Open educational resources can be the answer to addressing the financial burden of textbooks.
A month before school starts, we are all enjoying our summer until we get that dreaded Bursar email with the bill. You pay the bill, and you think that must be everything, until you sit down on your first day of class and see the syllabus with all the textbooks you have to buy just to participate in the class. Surely, NYU’s vast network of libraries will have the required textbooks, right?
On average, full-time undergraduate NYU students spend $752 annually on books and supplies — an increase from last year’s $718 estimate. During my first and second years at NYU, I remember having to pay $200 for a single textbook, because without it, I would be unable to do the homework or class assignments.
I am not alone in this experience. Even though it is a small portion of our entire tuition, the cost of textbooks is still burdensome to students at NYU and around the country. Around 65% of students across the nation skipped buying textbooks, despite concerns for their grades, according to the U.S. Public Interest Research Group’s education fund. But there is a potential solution — students can save money on textbooks with open educational resources.
OERs are defined by the United Nations Educational, Scientific and Cultural Organization as any educational material in the public domain that can be freely shared, revised and remixed with other material for class purposes without paying a fee. You may have used Khan Academy or Crash Course to understand a confusing topic or cram for an Advanced Placement exam, as I did — those are examples of OERs. They provide an affordable, comparable and flexible alternative to expensive textbooks. Used books, rentals and surprise online PDF documents are helpful and provide savings to students. However, the most effective way to save money for students is through OERs.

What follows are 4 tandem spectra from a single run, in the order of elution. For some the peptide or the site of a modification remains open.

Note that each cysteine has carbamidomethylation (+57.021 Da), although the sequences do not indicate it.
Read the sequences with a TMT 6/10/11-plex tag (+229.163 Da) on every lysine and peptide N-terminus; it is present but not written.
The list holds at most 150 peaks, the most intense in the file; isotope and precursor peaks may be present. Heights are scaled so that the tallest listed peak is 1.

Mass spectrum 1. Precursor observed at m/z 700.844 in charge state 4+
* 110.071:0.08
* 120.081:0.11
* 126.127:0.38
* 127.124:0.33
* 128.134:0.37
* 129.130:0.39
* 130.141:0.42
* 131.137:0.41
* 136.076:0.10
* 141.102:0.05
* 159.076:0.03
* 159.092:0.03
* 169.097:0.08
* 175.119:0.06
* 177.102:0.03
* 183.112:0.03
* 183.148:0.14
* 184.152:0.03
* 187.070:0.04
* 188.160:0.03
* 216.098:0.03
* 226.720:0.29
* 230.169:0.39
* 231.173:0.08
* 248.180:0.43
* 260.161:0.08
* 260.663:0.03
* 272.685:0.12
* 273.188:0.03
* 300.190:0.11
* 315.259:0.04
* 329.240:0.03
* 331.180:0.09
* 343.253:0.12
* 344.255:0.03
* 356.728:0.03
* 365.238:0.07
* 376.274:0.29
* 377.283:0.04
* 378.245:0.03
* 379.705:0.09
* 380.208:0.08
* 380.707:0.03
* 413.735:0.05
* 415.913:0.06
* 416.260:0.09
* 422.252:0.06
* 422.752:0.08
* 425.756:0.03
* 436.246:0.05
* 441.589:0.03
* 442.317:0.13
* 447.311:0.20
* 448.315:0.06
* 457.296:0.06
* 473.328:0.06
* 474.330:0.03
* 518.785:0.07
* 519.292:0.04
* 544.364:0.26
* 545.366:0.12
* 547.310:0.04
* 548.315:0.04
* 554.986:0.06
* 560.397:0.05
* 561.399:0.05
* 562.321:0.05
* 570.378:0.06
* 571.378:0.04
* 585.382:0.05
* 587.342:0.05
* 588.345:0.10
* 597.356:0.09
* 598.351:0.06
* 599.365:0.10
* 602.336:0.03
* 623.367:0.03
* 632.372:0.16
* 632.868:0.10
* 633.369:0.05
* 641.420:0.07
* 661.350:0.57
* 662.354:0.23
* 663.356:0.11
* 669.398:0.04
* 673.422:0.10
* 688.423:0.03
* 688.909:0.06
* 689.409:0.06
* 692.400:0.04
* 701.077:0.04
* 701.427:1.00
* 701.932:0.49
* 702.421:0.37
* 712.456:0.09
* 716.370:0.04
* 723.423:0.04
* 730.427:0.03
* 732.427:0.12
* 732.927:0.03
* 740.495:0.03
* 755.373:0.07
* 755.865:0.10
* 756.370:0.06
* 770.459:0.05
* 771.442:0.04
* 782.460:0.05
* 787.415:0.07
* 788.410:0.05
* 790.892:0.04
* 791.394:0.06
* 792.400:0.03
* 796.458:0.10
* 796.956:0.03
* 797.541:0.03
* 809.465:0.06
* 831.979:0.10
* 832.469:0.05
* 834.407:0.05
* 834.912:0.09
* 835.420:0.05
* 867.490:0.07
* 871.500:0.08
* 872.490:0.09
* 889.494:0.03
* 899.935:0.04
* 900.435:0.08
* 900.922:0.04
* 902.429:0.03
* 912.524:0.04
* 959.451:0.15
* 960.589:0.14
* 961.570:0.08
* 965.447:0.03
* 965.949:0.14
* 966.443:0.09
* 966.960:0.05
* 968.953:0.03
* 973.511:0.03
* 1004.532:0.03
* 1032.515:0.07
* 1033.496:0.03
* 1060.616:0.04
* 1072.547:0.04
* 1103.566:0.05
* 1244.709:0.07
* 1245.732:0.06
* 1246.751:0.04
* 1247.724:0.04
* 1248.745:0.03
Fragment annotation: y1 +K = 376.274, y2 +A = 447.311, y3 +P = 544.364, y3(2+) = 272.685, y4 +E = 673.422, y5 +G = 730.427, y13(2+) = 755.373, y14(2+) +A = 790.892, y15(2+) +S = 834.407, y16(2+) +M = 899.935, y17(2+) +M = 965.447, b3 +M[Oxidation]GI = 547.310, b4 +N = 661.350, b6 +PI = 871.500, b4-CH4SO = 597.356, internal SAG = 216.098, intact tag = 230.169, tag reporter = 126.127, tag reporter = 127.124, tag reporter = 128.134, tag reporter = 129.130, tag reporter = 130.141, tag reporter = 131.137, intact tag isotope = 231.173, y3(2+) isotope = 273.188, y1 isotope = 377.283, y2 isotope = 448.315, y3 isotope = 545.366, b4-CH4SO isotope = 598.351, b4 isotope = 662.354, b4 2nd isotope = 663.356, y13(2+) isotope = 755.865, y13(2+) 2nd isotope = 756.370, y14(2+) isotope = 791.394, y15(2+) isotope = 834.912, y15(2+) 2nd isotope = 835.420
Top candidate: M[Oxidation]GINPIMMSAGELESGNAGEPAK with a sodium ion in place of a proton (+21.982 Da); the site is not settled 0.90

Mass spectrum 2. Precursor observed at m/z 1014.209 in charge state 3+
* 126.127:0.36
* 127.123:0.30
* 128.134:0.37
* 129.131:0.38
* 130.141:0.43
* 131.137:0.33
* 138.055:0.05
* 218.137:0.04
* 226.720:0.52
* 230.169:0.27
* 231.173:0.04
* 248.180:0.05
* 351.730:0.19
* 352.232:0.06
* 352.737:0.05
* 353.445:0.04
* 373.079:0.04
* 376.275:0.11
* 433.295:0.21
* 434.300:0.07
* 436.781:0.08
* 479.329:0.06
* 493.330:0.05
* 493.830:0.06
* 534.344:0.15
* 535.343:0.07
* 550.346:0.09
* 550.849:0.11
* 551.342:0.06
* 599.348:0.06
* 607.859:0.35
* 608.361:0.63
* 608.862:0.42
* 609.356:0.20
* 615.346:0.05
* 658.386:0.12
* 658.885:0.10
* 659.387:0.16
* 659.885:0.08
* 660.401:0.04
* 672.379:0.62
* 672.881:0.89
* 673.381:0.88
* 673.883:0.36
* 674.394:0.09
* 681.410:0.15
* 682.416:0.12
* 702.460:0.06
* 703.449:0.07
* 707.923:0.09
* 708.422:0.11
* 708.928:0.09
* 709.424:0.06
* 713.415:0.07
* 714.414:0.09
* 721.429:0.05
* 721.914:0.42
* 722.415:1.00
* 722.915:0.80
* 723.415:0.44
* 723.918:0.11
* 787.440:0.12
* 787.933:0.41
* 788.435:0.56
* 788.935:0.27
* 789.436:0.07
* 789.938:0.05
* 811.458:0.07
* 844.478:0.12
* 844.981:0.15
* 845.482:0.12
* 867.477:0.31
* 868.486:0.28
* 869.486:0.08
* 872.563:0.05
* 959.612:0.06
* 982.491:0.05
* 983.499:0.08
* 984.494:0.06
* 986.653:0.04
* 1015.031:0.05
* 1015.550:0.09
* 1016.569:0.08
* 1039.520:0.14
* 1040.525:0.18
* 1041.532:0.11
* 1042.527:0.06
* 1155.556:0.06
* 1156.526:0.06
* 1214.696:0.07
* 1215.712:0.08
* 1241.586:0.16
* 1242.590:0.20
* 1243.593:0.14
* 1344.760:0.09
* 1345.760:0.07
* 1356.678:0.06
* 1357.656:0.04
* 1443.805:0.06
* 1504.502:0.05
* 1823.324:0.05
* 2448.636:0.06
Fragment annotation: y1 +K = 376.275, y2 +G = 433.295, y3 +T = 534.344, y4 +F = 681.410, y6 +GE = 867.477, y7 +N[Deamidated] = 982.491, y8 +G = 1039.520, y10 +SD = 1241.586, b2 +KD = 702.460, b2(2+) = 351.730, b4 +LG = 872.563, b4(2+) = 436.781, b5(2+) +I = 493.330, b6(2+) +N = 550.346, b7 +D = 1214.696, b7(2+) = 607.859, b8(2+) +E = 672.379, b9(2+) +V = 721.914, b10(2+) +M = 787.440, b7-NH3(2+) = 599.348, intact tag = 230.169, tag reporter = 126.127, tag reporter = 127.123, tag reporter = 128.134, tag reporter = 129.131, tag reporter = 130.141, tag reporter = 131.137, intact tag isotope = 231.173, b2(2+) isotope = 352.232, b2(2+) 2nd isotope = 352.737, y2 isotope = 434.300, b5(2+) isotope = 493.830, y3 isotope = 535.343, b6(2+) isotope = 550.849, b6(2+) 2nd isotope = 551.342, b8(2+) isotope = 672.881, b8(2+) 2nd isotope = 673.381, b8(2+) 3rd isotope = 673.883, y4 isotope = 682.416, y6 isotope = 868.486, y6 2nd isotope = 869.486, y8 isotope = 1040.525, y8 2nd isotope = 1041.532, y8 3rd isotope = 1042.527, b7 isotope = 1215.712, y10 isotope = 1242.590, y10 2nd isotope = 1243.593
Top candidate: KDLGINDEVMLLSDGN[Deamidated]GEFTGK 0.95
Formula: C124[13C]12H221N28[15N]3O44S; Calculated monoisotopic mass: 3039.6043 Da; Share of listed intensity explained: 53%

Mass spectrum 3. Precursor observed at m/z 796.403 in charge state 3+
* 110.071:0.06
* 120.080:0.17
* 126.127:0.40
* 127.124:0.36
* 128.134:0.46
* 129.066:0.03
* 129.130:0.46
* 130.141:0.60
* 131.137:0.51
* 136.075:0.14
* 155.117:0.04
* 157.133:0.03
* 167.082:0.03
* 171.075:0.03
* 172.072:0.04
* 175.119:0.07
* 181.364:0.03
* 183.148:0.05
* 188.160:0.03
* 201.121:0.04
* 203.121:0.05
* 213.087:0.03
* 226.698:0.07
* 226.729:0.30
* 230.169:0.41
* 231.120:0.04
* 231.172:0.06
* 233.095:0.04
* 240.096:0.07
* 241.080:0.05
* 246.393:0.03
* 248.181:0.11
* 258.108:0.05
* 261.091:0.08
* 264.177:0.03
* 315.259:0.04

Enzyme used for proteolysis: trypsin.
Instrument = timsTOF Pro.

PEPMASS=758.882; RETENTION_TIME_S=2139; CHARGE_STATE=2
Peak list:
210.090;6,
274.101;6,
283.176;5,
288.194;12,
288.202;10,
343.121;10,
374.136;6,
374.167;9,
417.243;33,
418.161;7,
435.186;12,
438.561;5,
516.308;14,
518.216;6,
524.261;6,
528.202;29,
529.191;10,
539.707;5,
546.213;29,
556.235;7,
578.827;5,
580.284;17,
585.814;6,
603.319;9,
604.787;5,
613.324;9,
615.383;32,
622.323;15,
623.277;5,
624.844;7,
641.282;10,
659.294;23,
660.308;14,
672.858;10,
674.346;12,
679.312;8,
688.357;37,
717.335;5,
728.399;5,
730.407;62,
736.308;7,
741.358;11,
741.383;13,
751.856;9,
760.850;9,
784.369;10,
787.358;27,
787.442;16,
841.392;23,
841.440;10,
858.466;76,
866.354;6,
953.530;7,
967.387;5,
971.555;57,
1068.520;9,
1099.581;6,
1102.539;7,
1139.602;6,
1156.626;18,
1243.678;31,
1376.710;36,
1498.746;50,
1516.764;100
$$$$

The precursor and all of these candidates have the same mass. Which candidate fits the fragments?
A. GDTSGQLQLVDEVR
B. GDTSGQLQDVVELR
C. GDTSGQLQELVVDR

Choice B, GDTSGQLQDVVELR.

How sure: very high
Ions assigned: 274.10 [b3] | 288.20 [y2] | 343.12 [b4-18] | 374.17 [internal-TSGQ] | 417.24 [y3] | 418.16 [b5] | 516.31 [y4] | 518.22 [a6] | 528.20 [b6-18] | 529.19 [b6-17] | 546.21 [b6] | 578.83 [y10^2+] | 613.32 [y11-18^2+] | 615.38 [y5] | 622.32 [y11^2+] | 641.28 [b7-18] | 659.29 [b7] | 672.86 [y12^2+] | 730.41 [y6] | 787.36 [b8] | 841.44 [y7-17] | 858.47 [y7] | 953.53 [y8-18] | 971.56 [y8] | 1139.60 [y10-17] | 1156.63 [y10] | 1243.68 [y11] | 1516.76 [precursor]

Every student should have access to the course materials to complete the class, but students cannot adopt OERs themselves. Faculty support is essential for the shift to OERs, because it is the prerogative of the professor to determine the materials that are most appropriate for the course. Ultimately, they are the best ones to judge whether or not a particular book complements course content. Some professors may be unaware that OERs exist and can be utilized in their courses. As students, we can start that dialogue.
NYU Law faculty Barton Beebe, Jeanne Fromer and Christopher Jon Sprigman have written textbooks on trademark and copyright law that are freely accessible online to law students across the country. The College of Arts & Science saved students a total of $80,000 by developing online modules for two core introductory economics courses and using OERs rather than requiring students to purchase textbooks. NYU should become the leader in OERs, not only to help its own students, but students throughout the country.
OERs have the added advantage of convenient access and open licensing, which allows for revisions to improve the inclusion of diverse voices and perspectives. This way, learning material can be tailored to the needs of the students and the learning outcomes of the class. And every student would have access to the course materials from the first day of classes.
With the help of NYU Libraries, I wrote a Letter of Support for the Adoption of Open Educational Resources to promote the use of OERs in university courses. I urge you to sign the letter to show your support. By adopting OERs, we can decrease the financial burden on students and address the issue of textbook affordability.
Ryan Carney is a Liberal Studies senator and the former director of finance of NYU’s student government.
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Contact Ryan Carney at [email protected]